Vinnie Barbarino, where have you gone? John Travolta was the breakout star of the 70s sitcom Welcome Back, Kotter, so forgive me if I see every role he's done since then as a variation of the sweet, wisecracking Sweathog. He was Nancy Allen's ill-intentioned accomplice in Brian DePalma's Carrie, but after he hit the big time as Tony Manero in Saturday Night Fever (1977), he stayed firmly on the side of the good guys until John Woo's Broken Arrow (1996). In that high-octane action flick, he played an out and out evil, cackling villain.
Travolta had played bad boys throughout his career, but even professional killer Vincent Vega in Quentin Tarantino's Pulp Fiction had a core of heroic goodness somewhere inside. Not so the nuke stealing, government blackmailing Major Vic Deakins. That performance unleashed the devil inside, and over the past 14 years Travolta has played a series of oft-hysterical, over the top villains (Face/Off, Swordfish, The Punisher, and last year's The Taking of Pelham 123).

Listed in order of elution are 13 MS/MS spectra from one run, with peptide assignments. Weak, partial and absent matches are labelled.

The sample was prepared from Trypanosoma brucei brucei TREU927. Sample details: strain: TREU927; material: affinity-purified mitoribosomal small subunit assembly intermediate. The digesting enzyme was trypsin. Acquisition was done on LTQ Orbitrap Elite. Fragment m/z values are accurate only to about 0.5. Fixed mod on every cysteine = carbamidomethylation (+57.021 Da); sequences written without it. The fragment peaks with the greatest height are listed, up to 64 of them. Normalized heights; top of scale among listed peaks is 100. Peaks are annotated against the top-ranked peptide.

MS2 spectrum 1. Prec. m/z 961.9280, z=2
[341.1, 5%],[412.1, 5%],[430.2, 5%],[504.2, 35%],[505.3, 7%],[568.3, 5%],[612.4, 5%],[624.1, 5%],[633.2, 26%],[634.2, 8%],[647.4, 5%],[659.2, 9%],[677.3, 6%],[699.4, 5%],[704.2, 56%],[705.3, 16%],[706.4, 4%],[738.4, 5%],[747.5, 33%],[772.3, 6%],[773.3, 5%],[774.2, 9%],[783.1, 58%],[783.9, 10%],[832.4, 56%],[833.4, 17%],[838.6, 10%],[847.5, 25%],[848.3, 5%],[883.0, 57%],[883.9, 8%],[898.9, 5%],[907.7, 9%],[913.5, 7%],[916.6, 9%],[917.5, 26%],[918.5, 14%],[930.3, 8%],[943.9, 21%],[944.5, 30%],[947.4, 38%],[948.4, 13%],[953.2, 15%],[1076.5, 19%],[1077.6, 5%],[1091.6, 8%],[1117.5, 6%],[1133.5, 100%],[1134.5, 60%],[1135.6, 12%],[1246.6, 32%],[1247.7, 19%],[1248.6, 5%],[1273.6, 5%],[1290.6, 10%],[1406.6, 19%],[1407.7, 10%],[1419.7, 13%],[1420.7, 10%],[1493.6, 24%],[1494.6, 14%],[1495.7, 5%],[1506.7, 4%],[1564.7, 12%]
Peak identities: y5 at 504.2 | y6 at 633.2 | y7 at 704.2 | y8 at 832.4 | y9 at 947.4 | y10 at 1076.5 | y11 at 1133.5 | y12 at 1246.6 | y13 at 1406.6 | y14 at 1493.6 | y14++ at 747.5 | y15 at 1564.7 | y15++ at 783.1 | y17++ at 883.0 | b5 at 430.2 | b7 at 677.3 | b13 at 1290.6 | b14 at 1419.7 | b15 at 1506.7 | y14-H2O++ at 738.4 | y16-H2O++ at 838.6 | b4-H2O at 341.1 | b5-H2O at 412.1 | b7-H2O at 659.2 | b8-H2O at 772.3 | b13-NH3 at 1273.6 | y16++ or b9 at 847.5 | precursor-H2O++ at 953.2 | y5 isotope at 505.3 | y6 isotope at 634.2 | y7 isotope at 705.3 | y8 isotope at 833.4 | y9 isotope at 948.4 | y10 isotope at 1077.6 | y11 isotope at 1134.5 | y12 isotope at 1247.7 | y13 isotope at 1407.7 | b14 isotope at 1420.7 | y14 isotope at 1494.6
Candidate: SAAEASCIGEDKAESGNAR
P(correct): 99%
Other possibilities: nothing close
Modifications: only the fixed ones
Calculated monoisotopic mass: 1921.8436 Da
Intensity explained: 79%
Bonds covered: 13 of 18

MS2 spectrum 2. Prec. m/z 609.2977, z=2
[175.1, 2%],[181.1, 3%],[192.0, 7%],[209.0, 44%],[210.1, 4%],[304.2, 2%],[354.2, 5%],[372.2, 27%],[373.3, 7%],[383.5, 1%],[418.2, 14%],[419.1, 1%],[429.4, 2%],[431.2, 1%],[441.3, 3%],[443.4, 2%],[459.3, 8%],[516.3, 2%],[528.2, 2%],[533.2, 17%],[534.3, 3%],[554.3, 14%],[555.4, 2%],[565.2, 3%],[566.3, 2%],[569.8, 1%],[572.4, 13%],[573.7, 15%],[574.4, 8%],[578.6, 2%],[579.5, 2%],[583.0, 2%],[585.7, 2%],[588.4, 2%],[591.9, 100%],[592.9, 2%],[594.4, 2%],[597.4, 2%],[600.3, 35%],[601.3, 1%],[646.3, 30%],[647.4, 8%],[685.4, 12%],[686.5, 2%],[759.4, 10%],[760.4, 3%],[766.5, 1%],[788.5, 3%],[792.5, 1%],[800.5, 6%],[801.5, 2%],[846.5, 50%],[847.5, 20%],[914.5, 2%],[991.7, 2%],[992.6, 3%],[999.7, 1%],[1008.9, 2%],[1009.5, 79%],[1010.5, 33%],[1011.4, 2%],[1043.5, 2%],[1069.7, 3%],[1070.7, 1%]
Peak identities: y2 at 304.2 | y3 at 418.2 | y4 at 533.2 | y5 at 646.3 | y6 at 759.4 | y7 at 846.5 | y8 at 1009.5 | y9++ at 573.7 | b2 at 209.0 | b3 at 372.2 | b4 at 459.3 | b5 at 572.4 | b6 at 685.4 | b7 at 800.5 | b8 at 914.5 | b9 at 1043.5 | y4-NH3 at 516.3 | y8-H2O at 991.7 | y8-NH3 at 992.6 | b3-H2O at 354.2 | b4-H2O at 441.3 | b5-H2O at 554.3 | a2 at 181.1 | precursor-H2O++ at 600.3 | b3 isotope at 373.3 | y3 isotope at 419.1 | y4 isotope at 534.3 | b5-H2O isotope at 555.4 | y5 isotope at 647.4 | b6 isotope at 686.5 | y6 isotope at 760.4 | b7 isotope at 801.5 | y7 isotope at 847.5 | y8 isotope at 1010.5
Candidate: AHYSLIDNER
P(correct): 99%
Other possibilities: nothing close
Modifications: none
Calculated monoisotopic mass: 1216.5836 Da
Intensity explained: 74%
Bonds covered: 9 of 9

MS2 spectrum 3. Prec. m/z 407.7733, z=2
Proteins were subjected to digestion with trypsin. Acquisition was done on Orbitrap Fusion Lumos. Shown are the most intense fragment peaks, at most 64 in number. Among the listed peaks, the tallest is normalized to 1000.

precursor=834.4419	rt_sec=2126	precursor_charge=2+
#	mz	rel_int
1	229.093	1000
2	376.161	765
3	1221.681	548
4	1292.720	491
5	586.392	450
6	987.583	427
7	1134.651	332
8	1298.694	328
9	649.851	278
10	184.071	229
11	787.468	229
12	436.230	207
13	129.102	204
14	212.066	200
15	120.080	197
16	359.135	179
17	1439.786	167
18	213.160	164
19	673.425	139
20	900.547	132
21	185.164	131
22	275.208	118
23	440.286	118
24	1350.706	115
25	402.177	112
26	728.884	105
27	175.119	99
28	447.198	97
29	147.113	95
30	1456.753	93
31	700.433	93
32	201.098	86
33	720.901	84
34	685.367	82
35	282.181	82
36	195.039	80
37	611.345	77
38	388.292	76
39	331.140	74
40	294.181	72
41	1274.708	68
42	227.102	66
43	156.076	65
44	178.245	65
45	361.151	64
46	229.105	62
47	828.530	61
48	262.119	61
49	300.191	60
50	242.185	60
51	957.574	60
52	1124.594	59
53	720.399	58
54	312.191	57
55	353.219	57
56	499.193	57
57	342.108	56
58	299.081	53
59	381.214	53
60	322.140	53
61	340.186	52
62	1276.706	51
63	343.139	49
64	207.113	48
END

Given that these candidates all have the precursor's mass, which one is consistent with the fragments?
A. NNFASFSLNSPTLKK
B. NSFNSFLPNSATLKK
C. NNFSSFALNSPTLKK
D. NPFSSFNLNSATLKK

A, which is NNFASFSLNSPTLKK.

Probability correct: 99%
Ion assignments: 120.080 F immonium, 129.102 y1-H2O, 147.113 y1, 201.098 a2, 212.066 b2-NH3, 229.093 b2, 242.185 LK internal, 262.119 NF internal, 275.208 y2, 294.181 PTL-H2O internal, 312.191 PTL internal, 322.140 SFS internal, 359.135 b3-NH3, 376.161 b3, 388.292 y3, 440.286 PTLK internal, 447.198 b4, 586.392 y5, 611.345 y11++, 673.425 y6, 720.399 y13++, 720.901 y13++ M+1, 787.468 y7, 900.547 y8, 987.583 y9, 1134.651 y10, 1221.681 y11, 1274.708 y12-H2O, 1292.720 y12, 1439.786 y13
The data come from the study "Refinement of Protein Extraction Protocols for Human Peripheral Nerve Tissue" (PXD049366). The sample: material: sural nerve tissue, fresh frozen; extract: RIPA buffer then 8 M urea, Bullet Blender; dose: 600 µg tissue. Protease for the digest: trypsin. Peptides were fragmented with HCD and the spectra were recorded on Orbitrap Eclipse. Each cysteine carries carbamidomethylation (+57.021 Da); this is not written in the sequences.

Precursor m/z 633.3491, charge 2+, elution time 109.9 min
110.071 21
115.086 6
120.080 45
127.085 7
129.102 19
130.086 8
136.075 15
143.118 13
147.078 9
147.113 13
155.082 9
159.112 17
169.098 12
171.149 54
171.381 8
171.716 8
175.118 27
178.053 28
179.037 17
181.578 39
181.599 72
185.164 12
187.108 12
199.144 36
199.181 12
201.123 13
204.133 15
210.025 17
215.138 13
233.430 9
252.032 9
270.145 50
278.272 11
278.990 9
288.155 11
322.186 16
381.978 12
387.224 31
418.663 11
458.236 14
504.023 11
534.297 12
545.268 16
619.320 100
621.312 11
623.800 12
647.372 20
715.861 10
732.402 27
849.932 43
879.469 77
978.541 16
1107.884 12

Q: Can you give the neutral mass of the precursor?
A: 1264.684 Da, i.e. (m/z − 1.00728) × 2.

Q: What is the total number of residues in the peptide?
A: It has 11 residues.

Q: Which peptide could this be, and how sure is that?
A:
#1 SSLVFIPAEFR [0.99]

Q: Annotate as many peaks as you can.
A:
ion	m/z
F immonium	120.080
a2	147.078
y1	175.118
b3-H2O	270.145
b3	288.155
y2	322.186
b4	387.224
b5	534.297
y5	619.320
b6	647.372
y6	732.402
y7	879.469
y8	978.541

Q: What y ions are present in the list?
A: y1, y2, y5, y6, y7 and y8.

In Pierre Morel's From Paris With Love, which opens on Friday, Travolta looks, acts, and tosses around the f-bomb like a menacing, swaggering, nasty bad guy, even though, (psst!) he's supposed to be a good guy. Whenever he's played a character like the over-the-top American spy he plays in Paris, he seems to be having a helluva good time, even if the movie fails to live up to expectations, which is why I've come to prefer the "Bad Boy Travolta." The "Good Guy Travolta" in movies like Old Dogs is the kind that receives Razzie nominations. What about you? Do you prefer "Good Guy Travolta" or "Bad Boy Travolta"?